Cost of underground cables to be explored

THE exact cost of installing underground cables instead of building gigantic power pylons across the picturesque Suffolk countryside is being explored for the first time.

Lizzie Parry

THE exact cost of installing underground cables instead of building gigantic power pylons across the picturesque Suffolk countryside is being explored for the first time.

Proposals drawn up by National Grid will link an extra set of cables, along up to 90 pylons, between the company's substation in Bramford and a power junction in Twinstead, near Sudbury.

Until now energy bosses have said installing underground cables would cost in the region of 12 to 17 times more than installing pylons but now they are working to gather more accurate figures, after pressure groups including Stour Valley Underground (SVU) asked them to consider other options.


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After the meeting between SVU and National Grid on Monday, David Holland of SUV said he welcomed the moves by the company but said it was “woefully late,” as public consultation ends at the end of this month.

Suffolk County Council will meet todayto vote on the proposals and the SVU are encouraging the council to reject all the current routes laid out, until all options have been considered.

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He said: “It was clear from remarks made by them (National Grid) that they are now seriously going through and costing, getting quotes, from underground cabling companies, doing what we suggested.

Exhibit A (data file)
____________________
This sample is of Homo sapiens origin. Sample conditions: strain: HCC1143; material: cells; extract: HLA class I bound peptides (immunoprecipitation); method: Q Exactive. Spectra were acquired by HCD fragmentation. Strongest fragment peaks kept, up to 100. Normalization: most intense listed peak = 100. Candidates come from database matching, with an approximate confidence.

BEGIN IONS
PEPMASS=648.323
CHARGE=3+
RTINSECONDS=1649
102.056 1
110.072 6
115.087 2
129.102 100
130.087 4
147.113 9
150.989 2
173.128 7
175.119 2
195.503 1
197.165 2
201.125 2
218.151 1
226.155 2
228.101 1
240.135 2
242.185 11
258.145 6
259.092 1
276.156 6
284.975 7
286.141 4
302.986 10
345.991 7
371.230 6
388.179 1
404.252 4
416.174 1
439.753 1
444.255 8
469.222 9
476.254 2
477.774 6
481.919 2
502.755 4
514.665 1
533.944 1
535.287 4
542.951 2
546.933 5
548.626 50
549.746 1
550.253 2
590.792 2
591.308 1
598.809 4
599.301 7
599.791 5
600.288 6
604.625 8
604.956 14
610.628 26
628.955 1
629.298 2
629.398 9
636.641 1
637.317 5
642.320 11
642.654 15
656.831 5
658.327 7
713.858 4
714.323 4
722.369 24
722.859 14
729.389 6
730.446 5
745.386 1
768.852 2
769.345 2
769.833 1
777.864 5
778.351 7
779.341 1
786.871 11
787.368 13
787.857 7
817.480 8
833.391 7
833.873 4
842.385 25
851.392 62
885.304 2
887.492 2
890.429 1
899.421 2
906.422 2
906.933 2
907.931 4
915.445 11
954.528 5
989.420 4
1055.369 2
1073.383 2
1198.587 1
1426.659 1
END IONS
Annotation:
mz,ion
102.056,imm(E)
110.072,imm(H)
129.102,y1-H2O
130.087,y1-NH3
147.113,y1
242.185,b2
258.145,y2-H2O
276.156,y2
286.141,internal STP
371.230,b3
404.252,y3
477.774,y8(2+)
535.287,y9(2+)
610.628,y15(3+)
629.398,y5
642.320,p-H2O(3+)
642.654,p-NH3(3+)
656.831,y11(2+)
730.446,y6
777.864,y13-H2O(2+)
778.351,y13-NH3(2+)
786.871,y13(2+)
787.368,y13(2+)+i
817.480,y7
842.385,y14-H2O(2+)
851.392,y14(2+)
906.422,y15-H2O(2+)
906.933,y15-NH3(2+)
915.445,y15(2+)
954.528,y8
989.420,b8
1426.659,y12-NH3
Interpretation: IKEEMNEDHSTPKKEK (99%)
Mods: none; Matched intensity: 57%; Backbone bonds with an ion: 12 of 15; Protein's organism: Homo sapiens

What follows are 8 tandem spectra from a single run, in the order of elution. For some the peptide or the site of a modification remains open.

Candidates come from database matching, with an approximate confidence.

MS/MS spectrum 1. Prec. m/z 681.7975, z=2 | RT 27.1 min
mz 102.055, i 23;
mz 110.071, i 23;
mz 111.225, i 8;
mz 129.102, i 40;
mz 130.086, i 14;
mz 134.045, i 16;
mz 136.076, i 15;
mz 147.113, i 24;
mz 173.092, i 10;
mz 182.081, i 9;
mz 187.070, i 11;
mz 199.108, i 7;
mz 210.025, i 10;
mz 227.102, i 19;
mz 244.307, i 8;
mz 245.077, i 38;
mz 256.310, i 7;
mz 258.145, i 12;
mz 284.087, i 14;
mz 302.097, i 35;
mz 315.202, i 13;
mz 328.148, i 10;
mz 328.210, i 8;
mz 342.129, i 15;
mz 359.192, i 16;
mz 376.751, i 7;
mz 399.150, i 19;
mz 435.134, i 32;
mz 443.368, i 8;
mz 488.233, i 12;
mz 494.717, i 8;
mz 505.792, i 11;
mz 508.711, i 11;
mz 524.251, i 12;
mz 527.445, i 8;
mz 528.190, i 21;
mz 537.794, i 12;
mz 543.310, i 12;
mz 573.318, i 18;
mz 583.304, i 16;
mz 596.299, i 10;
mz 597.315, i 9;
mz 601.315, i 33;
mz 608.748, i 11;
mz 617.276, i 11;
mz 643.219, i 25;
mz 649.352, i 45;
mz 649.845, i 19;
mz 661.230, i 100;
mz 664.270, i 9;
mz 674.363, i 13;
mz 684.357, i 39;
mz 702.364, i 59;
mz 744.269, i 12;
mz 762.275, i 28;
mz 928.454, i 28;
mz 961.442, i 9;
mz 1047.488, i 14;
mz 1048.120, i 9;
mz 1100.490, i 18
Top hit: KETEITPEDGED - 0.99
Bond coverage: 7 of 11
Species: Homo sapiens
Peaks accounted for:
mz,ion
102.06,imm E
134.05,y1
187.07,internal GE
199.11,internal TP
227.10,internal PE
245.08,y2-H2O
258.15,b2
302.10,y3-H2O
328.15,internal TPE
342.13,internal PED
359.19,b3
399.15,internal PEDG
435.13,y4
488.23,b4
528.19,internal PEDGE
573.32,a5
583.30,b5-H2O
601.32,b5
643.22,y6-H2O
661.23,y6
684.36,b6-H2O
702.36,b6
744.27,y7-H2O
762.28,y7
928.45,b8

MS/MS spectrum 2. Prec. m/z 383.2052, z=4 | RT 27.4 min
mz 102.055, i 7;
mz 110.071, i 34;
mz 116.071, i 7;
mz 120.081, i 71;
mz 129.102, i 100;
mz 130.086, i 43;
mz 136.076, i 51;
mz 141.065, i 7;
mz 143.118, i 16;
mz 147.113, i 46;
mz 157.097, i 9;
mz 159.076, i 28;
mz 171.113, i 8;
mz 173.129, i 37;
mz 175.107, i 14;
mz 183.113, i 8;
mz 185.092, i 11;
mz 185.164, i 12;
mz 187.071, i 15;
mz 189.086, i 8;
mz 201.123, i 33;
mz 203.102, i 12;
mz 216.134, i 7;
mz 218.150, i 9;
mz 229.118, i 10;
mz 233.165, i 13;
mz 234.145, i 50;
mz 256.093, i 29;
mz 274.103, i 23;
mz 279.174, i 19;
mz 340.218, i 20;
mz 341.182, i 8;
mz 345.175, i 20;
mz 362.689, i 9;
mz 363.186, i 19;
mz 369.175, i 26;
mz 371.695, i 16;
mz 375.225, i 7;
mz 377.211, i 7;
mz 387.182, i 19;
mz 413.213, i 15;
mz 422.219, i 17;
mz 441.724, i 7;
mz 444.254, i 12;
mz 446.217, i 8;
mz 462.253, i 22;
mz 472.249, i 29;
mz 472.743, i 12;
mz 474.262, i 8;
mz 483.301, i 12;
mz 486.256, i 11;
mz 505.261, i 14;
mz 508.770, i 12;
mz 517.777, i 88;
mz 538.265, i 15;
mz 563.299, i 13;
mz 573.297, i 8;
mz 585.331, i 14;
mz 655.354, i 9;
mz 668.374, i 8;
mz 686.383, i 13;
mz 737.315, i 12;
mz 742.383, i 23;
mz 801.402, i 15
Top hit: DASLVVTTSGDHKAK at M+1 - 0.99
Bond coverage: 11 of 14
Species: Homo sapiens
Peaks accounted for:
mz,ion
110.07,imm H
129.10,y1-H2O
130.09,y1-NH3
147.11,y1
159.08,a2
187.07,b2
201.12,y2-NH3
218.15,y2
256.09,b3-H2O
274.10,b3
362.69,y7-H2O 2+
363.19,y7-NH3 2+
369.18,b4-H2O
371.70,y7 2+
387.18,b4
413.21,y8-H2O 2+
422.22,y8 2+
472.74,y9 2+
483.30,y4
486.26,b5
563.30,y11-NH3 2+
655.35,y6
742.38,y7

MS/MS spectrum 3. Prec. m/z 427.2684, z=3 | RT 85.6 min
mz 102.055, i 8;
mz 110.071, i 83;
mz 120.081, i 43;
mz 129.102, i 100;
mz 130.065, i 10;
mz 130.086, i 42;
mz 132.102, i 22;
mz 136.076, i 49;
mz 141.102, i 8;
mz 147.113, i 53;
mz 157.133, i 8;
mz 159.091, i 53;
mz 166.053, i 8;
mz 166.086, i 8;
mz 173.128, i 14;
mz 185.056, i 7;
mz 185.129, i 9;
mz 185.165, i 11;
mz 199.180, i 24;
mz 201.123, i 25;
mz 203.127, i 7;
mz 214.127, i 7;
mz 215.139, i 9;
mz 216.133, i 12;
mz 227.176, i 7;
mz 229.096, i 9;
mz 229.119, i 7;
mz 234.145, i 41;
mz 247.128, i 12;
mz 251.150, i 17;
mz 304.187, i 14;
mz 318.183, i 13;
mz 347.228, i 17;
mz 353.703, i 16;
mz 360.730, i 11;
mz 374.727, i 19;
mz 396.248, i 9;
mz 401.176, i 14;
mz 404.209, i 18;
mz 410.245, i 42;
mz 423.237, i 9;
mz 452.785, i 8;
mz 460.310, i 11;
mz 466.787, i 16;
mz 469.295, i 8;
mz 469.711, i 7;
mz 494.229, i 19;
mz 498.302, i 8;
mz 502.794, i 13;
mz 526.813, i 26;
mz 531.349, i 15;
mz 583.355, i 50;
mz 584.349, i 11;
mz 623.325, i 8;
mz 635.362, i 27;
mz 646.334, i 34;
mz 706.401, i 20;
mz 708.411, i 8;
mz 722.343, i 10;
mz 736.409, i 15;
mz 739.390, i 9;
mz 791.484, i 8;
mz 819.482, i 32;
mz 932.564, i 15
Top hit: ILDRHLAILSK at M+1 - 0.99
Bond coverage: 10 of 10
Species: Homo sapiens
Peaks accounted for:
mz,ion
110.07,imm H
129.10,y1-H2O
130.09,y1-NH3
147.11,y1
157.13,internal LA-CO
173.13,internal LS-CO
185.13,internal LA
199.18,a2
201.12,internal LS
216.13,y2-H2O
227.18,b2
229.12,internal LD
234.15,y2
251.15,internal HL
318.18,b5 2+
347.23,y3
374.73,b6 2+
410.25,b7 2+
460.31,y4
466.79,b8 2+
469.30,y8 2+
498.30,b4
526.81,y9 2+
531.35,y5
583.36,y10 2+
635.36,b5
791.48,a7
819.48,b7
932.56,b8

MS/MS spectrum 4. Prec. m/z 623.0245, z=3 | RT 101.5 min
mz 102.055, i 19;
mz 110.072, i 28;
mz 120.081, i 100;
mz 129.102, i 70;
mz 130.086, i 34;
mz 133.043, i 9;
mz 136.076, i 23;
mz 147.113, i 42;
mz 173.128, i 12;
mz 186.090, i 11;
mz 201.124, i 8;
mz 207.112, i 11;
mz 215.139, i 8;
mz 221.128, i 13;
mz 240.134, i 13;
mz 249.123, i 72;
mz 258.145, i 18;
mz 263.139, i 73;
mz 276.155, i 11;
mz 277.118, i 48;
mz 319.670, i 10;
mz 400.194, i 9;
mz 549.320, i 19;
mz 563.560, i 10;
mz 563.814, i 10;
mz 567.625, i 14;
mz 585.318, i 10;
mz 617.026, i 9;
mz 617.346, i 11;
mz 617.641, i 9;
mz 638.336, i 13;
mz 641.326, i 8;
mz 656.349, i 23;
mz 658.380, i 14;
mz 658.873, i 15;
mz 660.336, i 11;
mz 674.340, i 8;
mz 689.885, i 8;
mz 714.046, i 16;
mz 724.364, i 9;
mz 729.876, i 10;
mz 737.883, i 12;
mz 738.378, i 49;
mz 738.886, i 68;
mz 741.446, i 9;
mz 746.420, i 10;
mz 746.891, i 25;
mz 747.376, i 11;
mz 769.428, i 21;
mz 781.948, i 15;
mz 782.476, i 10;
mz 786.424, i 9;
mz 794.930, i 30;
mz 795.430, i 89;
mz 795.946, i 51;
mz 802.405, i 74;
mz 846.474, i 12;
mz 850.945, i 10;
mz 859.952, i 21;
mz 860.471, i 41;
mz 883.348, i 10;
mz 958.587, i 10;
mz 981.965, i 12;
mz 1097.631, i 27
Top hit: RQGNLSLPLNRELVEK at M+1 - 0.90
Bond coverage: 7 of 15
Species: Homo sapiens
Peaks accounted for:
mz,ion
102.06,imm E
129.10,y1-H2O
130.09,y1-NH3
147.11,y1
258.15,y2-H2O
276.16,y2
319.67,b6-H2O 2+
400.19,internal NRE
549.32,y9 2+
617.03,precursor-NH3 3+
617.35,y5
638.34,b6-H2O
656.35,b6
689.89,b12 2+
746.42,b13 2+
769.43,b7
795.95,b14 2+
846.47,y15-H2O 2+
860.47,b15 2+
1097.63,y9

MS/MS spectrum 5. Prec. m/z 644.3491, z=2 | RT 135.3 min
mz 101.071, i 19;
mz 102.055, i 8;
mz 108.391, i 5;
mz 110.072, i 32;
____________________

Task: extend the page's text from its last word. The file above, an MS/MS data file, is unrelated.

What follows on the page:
“Suffolk County Council are meeting to decide their response and we are urging them to reject the need to show a preference for any corridor until all reasonable options have been fully explored.

“We want the consultation to look at all options properly then allow a decision to be taken on what is right form everybody.”

Mr Holland said although SVU are pleased at the move by National Grid he is concerned it is too little too late.

He urged the power company to consider a longer-term option, burying the cables underground or running cables directly under the sea, in a bid to preserve the Suffolk landscape for future generations.

He said: “The long term solution of power distribution under the sea is the greener option, more in keeping with future technology. The Government are already talking about a European wide energy network, which will become more important as we move more towards renewable energy sources, like wind farms.

“For that European goal to be achieved under sea cables would be needed, so why not start the process now? If they do that East Anglia will slowly move towards a pylon free landscape because they will become redundant. We have a responsibility to decide what we leave for future generations.”

A spokeswoman for National Grid said last night the company is looking into a “more total cost” of underground cabling. She said underground cabling is only considered in “exceptional circumstances” and would only be looked into seriously once the first stage of the process, establishing the route the power will take, has been decided.

Once the route is agreed the company could then look at sections suitable for underground cabling and consider it an option.

Responding to Mr Holland's suggestion of the longer-term solution of under sea or underground cabling, the spokeswoman said: “We have to consider the cost of maintaining and developing networks falls on all of us, as electricity bill payers. We have a responsibility as a company to bear in mind any investment we make fall on the bill payer.”

Last year the EADT launched the Stop the Pylons campaign to urge National Grid to find an alternative way of transporting power. Visit the campaign page at www.eadt.co.uk.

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